A relatively weak slate of nominees from me, admittedly. The performances are all good, but apart from the amazing Hathaway and the novelty factor of Barks – who inside word says was very close to getting nominated – none of these are likely to be ones I remember five years from now. I should probably have put Gina Gershon and/or Juno Temple from Killer Joe in here in retrospect. Sometimes I forget things.

Matthew McConaughey - Killer Joe

Matthew McConaughey – Killer Joe

Best Supporting Actor in a 2012 Film
Tom Cruise – Rock of Ages
Michael Fassbender – Prometheus
Garrett Hedlund – On the Road
Matthew McConaughey – Killer Joe
Andy Serkis – The Hobbit: An Unexpected Journey

I wasn’t sure whether McConaughey should be here or in Best Actor for the title part of Killer Joe, but ultimately, I figured that a case could be made for either, and it was easier to slot him in here. I’m a bit surprised that my fellow Flickcharters didn’t spring for Fassbender here, but hey, I guess Django Unchained needed its three spots.

Noomi Rapace - Prometheus

Noomi Rapace – Prometheus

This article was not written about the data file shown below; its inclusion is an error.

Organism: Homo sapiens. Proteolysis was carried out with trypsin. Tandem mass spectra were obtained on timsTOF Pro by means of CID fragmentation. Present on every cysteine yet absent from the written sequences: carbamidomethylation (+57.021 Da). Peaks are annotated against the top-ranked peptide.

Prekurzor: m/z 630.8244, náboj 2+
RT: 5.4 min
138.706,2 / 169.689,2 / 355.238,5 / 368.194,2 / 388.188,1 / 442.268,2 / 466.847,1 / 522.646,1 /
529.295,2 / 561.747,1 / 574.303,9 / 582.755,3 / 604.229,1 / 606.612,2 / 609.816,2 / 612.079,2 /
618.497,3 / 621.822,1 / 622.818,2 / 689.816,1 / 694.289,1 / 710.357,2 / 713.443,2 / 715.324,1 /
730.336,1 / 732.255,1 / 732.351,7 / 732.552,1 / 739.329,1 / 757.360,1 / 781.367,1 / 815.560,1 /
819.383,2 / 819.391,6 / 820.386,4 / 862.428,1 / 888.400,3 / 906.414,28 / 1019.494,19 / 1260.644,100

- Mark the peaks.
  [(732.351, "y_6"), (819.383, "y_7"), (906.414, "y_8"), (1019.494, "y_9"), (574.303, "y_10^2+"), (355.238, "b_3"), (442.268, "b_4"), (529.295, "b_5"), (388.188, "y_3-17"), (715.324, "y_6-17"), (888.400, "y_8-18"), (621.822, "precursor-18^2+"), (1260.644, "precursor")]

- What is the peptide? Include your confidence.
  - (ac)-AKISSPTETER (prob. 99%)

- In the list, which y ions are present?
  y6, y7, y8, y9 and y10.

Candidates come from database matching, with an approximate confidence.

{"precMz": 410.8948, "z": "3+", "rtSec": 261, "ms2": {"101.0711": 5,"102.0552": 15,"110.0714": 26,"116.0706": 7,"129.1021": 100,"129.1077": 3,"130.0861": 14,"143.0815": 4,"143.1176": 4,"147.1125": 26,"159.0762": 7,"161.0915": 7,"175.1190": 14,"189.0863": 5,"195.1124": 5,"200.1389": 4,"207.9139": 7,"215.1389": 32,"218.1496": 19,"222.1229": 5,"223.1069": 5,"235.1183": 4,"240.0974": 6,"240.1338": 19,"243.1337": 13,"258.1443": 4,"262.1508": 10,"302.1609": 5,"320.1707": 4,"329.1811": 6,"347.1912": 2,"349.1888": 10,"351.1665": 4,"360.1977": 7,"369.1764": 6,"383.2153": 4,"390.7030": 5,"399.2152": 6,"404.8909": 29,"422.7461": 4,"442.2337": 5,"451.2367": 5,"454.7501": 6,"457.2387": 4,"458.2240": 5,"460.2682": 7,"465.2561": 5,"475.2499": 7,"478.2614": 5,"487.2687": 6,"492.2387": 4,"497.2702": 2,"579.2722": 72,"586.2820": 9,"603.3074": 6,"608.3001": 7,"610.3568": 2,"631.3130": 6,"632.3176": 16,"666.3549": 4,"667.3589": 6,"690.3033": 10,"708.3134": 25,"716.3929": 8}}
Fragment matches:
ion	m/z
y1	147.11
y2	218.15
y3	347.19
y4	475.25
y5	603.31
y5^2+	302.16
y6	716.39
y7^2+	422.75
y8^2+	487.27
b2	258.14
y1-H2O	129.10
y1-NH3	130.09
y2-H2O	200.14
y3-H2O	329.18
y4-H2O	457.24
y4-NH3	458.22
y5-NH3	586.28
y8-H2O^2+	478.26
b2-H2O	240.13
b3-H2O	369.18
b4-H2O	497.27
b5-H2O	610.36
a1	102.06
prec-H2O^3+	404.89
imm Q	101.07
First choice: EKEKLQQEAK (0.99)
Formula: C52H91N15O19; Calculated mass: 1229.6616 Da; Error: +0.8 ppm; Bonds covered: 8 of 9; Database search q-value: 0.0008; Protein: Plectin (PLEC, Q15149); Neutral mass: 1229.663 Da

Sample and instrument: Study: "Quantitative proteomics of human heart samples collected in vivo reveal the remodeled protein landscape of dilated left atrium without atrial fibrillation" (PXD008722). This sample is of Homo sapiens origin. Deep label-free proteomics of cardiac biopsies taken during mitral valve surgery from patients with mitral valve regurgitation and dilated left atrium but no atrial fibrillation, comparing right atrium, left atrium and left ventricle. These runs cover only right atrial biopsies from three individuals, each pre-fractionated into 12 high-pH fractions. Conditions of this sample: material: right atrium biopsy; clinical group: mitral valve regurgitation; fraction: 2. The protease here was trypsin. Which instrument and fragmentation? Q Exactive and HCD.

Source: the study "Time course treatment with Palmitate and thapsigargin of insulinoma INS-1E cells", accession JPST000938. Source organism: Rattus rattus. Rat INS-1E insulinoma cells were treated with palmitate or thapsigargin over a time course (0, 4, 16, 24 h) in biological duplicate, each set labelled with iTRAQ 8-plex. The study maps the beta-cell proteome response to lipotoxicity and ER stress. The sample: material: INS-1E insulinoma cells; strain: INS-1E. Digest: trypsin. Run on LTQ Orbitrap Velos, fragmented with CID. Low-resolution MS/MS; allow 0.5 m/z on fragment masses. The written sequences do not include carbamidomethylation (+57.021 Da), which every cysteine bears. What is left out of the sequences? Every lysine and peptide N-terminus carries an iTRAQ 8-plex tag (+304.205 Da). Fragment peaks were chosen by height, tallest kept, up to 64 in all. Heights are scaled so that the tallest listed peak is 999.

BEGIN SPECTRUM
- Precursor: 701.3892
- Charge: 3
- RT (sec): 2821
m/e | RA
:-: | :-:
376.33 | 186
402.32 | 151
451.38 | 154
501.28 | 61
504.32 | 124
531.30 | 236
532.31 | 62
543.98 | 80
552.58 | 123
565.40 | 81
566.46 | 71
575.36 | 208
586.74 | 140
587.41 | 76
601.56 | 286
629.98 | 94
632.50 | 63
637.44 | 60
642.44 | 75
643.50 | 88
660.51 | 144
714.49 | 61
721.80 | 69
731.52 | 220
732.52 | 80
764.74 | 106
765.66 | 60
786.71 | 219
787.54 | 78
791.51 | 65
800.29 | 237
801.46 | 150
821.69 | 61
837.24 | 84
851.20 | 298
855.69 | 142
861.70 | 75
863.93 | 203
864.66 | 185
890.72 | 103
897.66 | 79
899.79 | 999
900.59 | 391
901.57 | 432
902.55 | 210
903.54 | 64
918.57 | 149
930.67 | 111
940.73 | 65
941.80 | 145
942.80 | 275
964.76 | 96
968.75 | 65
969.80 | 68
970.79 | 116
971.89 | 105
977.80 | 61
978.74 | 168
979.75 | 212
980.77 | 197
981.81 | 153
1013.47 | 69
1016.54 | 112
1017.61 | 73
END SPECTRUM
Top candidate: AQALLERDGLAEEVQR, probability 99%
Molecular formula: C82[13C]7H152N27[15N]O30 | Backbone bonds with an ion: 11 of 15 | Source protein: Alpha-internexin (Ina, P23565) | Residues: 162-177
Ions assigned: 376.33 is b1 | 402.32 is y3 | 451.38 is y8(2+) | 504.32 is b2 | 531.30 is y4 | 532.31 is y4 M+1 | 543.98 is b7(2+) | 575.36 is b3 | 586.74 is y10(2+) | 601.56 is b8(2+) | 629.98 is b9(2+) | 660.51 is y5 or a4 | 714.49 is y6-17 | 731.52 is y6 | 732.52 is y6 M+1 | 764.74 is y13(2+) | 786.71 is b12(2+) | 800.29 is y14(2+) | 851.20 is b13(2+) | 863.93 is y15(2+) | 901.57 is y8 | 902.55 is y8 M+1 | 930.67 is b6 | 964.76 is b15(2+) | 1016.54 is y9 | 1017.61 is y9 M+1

Best Actress in a 2012 Film
Kara Hayward – Moonrise Kingdom
Nermina Lukac – Eat Sleep Die
Noomi Rapace – Prometheus
Alicia Vikander – A Royal Affair
Michelle Williams – Take This Waltz

I did not notice this until I submitted my ballot, but there are three Swedes represented here: Lukac, Rapace, and Vikander. Cool stuff. Still, this category is proof that I really need to see more female-centric stuff from 2012. I very reluctantly put Williams here: it’s a fine enough performance, but I had serious trouble buying into the character – something I ultimately attribute more to the writing.

Hugh Jackman - Les Misérables

Hugh Jackman – Les Misérables

Best Actor in a 2012 Film
Anders Danielsen Lie – Oslo, August 31st
Hugh Jackman – Les Misérables
Liam Neeson – The Grey
Seann William Scott – Goon